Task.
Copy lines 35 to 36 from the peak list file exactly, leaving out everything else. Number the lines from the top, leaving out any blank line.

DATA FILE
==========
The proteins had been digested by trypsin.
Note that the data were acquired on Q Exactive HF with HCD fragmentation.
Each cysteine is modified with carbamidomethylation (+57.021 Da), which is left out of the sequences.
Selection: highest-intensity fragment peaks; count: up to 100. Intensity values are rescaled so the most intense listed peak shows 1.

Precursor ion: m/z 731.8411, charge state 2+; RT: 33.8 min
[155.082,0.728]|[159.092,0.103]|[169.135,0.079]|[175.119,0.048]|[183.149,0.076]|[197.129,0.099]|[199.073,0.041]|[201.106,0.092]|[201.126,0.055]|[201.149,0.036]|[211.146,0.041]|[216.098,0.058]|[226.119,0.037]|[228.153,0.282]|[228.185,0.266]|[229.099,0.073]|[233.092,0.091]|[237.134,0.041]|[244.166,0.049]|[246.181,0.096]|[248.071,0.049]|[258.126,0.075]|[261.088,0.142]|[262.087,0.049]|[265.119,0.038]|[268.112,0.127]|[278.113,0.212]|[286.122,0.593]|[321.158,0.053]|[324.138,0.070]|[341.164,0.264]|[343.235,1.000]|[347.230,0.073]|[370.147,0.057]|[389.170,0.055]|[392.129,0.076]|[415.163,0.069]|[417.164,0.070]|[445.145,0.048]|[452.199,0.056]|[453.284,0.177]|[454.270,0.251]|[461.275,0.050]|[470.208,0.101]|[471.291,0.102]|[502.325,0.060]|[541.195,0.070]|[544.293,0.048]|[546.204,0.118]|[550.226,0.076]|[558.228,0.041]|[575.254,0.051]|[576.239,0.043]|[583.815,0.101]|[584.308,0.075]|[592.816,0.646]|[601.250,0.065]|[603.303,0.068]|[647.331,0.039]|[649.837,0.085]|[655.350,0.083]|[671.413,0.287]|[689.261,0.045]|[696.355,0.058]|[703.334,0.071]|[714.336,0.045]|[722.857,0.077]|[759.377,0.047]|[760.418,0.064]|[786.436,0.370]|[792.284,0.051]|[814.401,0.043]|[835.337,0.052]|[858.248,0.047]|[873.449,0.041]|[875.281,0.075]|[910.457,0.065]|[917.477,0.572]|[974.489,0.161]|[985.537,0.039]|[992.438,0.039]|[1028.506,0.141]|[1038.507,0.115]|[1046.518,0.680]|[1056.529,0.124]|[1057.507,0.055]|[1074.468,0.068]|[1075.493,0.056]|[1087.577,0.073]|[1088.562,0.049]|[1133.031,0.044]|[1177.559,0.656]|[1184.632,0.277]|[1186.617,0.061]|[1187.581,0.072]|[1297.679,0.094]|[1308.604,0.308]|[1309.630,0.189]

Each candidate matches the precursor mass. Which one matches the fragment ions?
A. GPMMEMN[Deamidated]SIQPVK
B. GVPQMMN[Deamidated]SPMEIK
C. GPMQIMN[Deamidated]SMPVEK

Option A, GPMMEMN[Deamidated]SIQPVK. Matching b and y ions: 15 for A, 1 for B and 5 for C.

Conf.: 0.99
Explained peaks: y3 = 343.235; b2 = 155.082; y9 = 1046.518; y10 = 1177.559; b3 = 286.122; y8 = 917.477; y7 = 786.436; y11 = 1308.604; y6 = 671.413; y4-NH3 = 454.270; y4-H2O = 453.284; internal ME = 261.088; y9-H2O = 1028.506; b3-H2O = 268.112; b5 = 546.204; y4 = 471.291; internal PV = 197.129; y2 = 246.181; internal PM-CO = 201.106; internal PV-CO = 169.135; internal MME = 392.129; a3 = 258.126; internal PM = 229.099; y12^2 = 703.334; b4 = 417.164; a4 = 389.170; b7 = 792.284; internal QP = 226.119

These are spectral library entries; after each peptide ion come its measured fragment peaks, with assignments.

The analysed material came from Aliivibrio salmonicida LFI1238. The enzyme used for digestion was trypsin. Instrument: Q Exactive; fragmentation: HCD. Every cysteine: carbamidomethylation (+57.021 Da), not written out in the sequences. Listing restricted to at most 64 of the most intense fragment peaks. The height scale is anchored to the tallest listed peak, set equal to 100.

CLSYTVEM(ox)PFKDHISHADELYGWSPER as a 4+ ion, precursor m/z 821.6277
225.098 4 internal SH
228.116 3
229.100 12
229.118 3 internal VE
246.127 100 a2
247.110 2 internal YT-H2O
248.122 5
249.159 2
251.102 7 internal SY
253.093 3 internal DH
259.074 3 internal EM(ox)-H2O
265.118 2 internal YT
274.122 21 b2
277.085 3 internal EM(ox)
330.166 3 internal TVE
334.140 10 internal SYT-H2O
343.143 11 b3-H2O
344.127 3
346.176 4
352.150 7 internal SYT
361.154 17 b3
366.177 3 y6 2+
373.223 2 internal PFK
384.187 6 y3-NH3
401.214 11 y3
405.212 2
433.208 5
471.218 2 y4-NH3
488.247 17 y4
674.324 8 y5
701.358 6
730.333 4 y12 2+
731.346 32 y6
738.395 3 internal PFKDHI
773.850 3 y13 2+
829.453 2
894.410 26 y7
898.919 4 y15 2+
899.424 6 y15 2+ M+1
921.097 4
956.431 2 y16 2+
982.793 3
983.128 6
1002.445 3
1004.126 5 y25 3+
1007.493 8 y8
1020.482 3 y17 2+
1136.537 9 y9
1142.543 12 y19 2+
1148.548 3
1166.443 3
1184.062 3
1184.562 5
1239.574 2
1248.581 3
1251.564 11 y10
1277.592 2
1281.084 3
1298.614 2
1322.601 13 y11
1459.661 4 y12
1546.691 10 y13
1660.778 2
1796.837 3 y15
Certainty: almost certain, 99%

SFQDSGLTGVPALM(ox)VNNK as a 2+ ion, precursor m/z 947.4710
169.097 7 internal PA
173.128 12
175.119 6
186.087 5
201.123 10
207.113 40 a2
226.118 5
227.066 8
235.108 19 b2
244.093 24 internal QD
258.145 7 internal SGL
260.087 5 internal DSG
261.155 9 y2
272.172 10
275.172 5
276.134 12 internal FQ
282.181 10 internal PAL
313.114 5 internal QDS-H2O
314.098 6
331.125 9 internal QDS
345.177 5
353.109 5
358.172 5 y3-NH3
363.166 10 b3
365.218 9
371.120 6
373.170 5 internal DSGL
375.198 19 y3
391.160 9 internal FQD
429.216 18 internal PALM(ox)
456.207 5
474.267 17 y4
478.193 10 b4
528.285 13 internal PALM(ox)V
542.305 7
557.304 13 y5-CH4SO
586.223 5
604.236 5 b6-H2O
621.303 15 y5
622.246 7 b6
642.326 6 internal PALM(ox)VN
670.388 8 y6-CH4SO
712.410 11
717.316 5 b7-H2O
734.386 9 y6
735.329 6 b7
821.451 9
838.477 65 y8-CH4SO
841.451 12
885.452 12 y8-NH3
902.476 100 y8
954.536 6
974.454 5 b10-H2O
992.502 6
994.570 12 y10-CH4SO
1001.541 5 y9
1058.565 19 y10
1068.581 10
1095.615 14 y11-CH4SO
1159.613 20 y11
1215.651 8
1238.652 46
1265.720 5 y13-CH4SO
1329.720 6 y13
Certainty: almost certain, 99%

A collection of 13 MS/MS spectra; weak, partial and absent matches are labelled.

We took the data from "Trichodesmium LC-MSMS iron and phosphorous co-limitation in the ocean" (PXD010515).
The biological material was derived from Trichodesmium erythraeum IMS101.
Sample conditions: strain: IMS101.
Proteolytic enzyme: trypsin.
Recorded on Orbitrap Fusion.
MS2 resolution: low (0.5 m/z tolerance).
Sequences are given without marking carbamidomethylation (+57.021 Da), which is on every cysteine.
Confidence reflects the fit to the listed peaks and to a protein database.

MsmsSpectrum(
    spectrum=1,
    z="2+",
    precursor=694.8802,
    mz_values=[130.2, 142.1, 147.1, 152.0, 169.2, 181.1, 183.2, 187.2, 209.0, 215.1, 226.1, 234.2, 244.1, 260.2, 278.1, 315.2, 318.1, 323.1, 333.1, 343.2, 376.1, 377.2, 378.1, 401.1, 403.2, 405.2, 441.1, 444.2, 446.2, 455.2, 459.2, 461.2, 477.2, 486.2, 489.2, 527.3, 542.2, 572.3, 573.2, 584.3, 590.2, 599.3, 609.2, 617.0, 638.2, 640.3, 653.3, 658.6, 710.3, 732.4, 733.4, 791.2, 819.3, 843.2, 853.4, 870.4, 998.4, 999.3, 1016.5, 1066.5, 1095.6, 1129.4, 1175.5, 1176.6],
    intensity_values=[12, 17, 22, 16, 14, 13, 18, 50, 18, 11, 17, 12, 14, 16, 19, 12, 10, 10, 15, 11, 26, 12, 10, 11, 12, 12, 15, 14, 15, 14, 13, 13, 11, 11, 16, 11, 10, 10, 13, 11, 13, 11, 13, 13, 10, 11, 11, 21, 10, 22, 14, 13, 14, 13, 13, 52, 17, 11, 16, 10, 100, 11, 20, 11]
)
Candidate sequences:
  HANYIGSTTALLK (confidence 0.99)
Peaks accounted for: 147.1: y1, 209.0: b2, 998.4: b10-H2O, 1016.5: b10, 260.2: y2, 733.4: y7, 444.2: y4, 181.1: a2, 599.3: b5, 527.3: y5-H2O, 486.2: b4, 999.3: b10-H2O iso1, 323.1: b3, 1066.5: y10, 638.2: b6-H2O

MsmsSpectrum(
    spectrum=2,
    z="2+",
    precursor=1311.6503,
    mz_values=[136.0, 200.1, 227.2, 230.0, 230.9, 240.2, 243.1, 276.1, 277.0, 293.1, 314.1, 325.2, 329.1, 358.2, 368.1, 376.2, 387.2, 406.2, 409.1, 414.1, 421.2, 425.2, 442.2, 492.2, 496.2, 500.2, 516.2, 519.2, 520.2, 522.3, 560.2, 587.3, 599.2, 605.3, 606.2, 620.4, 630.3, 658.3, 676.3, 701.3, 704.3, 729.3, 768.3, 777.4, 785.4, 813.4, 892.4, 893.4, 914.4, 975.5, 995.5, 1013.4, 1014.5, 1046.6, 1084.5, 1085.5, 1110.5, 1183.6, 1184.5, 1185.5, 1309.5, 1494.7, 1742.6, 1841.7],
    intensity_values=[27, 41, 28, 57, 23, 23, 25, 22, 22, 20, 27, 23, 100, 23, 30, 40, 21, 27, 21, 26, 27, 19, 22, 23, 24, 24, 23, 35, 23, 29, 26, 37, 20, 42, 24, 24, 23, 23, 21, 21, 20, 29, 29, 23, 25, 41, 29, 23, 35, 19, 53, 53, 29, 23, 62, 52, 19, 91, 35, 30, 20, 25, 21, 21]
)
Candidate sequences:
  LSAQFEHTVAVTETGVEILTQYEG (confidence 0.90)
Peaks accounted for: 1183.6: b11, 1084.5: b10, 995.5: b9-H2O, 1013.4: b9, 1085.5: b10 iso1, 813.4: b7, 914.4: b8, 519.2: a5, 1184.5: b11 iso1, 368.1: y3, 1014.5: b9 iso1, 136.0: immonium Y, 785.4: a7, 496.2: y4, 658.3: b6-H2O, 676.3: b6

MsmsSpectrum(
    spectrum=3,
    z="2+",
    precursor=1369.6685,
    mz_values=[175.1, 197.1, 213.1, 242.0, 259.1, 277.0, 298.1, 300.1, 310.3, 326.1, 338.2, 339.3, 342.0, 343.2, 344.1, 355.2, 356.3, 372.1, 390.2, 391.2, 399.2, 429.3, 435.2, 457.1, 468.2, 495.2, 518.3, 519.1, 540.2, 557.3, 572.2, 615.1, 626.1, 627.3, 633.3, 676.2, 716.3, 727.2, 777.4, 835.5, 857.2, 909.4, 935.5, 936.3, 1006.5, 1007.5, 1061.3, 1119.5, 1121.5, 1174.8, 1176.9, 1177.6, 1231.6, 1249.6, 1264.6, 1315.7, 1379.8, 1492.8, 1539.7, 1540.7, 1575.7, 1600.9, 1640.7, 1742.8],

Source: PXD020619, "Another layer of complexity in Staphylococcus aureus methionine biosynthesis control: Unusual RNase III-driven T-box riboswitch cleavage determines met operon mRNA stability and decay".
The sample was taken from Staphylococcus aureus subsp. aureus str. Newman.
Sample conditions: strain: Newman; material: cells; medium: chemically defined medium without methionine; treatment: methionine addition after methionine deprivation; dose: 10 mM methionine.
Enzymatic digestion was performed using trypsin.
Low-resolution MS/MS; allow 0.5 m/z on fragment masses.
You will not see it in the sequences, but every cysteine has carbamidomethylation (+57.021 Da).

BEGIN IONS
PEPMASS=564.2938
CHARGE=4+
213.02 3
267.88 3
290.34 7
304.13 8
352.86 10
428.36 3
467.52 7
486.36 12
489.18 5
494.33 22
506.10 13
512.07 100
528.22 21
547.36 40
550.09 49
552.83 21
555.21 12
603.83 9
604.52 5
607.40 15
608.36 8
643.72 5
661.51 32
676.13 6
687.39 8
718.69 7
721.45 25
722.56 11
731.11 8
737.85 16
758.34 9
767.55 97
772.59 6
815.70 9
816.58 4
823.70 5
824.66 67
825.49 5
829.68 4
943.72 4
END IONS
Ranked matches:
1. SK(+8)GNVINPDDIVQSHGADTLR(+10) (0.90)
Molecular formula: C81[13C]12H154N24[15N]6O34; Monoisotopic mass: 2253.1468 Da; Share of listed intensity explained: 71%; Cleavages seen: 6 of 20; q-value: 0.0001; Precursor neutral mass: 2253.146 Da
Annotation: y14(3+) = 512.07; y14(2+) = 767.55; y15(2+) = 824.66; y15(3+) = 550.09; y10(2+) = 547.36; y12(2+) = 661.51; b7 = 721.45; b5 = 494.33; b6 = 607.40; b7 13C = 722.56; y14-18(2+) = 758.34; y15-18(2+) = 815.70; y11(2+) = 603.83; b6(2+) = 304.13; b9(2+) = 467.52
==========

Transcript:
346.176 4
352.150 7 internal SYT